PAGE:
Jyoti Rani, 36, from Rori village in Sirsa district, has panchayat samiti member Nitasha Sihag to thank for taking the corrupt ration depot owner in her village to task. She says the depot owner would make excuses to deny them ration. On Women’s Day (March 8), during Sihag’s visit to Rori to deliver a lecture, Rani got her WhatsApp number. She then contacted Sihag, who forwarded her complaint to the district food and civil supply controller and a probe was ordered, leading to the officers being questioned. Rani started getting ration supply within two weeks.
Sihag, 32, is an elected member of the Panchayat Samiti at Khari Surera village in Sirsa district of Haryana (the Samiti is a buffer between Gram Panchayat and Zilla Panchayat). With an MBA from Meerut University and a couple of corporate stints under her belt, Sihag is tech savvy and connects with the people of her constituency via social media.
Sirsa panchayat samiti member Nitasha Sihag is leveraging WhatsApp and Facebook to inform rural women about government schemes
The proactive politician is leveraging WhatsApp and Facebook to inform rural women about government schemes. She claims she gets about three dozen messages a week on an average on Facebook, WhatsApp and Twitter from people about their problems. She has compiled a list of the most common problems and forwarded it to the chief minister. Sihag recently joined the women’s wing of BJP in the state.
According to Sihag, a large number of people who contact her are housewives. She was quick to realise that women in Haryana, hemmed in by the high walls of patriarchy, were reluctant to step out of their home and fight for their rights. Although there are some winds of change blowing.
“Women are conditioned to keep quiet about the problems they face. Domestic violence tops the chart of crimes against women in this westernmost district of my state,” says Sihag, adding that using social media to inform women about government schemes started a flow of communication between them.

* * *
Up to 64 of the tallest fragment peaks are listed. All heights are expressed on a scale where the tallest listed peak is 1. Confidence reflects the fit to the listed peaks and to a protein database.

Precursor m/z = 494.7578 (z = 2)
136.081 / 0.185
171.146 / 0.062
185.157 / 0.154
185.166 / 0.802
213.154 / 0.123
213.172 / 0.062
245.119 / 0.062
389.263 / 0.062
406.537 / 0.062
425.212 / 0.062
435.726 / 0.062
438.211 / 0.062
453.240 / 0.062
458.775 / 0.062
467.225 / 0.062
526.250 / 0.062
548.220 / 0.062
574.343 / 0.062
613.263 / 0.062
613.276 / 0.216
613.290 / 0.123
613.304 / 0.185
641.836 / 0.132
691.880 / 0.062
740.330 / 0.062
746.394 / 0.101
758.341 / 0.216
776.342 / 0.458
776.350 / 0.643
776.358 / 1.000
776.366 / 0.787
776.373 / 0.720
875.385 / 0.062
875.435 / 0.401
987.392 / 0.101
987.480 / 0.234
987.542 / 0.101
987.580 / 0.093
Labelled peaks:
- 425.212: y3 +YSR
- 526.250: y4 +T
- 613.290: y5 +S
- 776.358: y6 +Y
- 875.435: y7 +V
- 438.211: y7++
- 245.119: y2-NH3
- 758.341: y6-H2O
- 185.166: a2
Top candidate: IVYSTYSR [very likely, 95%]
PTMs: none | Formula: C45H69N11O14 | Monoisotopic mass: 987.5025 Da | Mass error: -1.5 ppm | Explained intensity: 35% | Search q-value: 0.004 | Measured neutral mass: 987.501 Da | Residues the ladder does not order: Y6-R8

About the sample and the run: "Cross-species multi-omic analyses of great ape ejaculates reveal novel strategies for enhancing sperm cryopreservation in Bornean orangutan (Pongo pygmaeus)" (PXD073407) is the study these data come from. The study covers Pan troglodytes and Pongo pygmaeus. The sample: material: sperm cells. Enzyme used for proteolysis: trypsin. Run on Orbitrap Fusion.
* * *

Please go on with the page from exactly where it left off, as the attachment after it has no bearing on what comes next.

“Women are conditioned to keep quiet about the problems they face. Domestic violence tops the chart of crimes against women in this westernmost district of my state” — Nitasha Sihag
Sihag gets updates about welfare schemes from the government websites and the headquarters, and she passes them on to WhatsApp contacts and Facebook and Twitter followers from her neighbourhood. These people identify the potential beneficiaries and help them avail of the benefits. For example, after her WhatsApp broadcast on the Pradhan Mantri Ujjwala Yojana — which provides LPG connections to below poverty line (BPL) families at a subsidised price — many families came forward to claim the benefit.
Realising how important it is for her to be reachable, the young politician makes sure to share her WhatsApp number whenever she goes to a public meeting or social gathering. “While the internet might not have last-mile connectivity in my village, and the very poor might not be using it, people around them must be connected and these people can pass on the relevant information to them,” she said.
College student Ritu Kumari got her number from one such meeting and reached out to Sihag on Facebook. Having done a course in mehendi designing, she wanted to take advantage of the central government’s Skill India initiative. She contacted Sihag in this regard who helped her connect to a Skill India centre in Ellenabad tehsil in the district.
Other college students have been reaching out to her for help on matters like drinking water supply, LPG supply, ration, roads, benefits for the girl child, power cuts, health and education facilities.
The mother of two boys has previously worked in the private sector with brands such as Reliance and BPCL (Bharat Petroleum Corporation Ltd). As rewarding as life in private sector may be, she said her job as a politician has been the more satisfying one.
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The ‘Tech Meets Bharat’ series brings to you stories on how technology is impacting and changing lives in hinterland India.